(On a minor note, regarding the difference between the console and home computer versions: making your dialogue choice on consoles is really easy since you just have to press one of the face buttons, while you have to drag your mouse over your preferred choice and click on it for the computer ports. It doesn’t sound like much, but when you’re trying to respond to conversations in real time, it should be made as convenient as possible.)
In regards to movement, your walking speed is pretty slow. While this is intended to keep you walking and talking, without forcing you to wait at the edge of an area until the conversation ends, this also means that getting anywhere can take a while (which isn’t helped by the fact that during some backtracking portions of the game, there isn’t any dialogue to keep you busy while moving). This is also another issue that crops up when replaying the game, since the slow pace can make getting to particular sections a bit of a pain.
Since this is primarily a narrative-driven game, the main focus is on the story, and it’s on the strength of the story as to whether the game lives or dies. Fortunately, Oxenfree manages to craft a well-told, sometimes even touching, story that achieves what it set out to do without much fault.
First and foremost, praise has to be given to the way the characters are written. Teenagers are often the hardest characters to write, usually because the writers themselves are so much older that they tend to have a romanticized, disparaging or similarly inaccurate view on how teens speak and act. This is why most teens in media tend to be either laughably pretentious beatniks (see: Shaggy from pre-90’s Scooby-Doo), or sarcastic snark machines (see: every Joss Whedon character ever).
So it really is an accomplishment that Oxenfree creates believable teenagers that feel like real people. This is because the characters are written as real people, and not clueless caricatures. Yes, they have broad personality traits often seen in teen fiction (the ice queen, the weirdo of a childhood friend, the quiet one, etc.), but those are used as a base to build interesting, likable people instead of making up the entirety of those characters.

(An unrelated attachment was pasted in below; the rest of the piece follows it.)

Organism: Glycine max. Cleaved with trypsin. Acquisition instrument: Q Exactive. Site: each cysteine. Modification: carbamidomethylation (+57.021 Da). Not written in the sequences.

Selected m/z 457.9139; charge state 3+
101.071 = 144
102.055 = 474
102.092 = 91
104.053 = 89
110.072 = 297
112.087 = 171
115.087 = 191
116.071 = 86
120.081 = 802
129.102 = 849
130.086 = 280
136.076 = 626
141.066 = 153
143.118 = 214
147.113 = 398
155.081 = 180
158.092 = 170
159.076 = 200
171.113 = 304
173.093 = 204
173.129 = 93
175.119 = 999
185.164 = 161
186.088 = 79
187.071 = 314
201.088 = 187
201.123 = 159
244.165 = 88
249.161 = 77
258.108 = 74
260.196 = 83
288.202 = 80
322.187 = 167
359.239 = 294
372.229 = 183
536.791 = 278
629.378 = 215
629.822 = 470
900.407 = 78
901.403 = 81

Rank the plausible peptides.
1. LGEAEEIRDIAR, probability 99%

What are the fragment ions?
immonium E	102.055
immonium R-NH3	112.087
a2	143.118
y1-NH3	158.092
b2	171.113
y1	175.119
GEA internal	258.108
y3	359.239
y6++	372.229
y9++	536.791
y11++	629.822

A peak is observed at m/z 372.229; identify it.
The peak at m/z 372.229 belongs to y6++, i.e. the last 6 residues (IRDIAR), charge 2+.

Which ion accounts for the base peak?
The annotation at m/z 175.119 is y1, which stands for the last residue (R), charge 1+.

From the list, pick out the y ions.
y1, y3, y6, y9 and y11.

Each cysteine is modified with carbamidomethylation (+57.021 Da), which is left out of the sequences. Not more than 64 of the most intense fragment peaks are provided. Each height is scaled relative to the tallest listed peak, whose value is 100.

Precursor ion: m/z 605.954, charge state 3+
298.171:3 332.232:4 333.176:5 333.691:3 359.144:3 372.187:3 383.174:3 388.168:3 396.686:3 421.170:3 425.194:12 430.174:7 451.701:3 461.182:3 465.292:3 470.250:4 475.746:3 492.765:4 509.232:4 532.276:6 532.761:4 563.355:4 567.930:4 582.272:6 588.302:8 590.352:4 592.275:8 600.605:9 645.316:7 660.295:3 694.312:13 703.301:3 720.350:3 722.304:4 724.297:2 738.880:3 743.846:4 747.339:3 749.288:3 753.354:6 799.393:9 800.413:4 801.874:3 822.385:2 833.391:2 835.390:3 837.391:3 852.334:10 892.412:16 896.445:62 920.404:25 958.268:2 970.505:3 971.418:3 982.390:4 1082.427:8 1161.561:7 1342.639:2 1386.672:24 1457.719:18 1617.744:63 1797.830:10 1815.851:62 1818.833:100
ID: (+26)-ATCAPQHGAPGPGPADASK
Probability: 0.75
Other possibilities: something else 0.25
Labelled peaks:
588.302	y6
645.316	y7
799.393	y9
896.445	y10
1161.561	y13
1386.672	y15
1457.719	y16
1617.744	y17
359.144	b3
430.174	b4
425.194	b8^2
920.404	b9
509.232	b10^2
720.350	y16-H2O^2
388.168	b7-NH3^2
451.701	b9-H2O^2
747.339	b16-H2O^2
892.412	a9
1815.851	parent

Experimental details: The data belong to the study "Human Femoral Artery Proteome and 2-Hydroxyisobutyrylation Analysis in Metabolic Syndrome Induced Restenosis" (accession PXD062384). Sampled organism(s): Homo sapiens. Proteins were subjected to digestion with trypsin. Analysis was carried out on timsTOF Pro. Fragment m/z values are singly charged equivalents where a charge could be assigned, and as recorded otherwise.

The dialogue manages to balance the line between being sincere and being appropriately sardonic almost effortlessly (almost, since there is occasionally a line that will sound a bit too much like it was written for a snarky college student). This is accentuated by some strong voice acting, with actors who fit their roles and do their best in giving great performances.
What really makes the story work is how the characters are what drive the plot forward, instead of being pulled along by the nose through a series of random events that have nothing to do with them. It’s their personalities, their relationships with each other, and their motivations that ultimately take the story down its many twists and turns, and it’s all the more affecting and satisfying for that.
Helping this is how effectively spooky the game is. While never delving into the realms of macabre horror or gruesome imagery like Dark Seed or Clock Tower, Oxenfree does a very good job at unsettling the player in all manner of ways. Off-kilter conversations, strangely familiar happenings, old radio tunes looping awkwardly through your pocket radio: it all makes for an quietly disturbing experience where nothing is ever as it seems, where the lack of any certainty may very well be the only thing you can be certain about.
This is especially the case when you consider how the presentation is used to ramp things up. The soundtrack is full of synthesized tunes, layered with numerous effects (decay, notes gliding up or down in pitch out of nowhere, odd cuts) to really convey the idea that not even the music is safe from the general instability of Oxenfree. While the tunes themselves aren’t memorable when heard in the game, it could be argued that they’re not supposed to, and the music overall works very well regardless.
The visuals also play their role in ramping up the tension, with effects such as flashes of static, a strong use of color to indicate a change of mood, and distant, almost doll-like characters that give the game an uncanny valley feeling. Paired with some subtly gorgeous backgrounds, it gives Oxenfree a unique, memorable look. The only real problem with the graphics is that they can be a bit too zoomed in at times, which is a problem when you have multiple winding routes to take and can’t see far enough to realize which way you’re meant to take.
While certainly not perfect, Oxenfree needs to be praised for how many concepts it does well, for both story and gameplay. Even if narrative adventure games aren’t a genre you typically give much attention, Oxenfree is an unusual exception worth checking out.
Oxenfree’s official website – http://nightschoolstudio.com/oxenfree/
A playlist of YouTube videos discussing the creation of several aspects of Oxenfree – https://www.youtube.com/playlist?list=PLBhaF40-OdNigV4OSmQuFpkT5BxOLxr-O
The Bandcamp page for Oxenfree’s official soundtrack – https://scntfc.bandcamp.com/album/oxenfree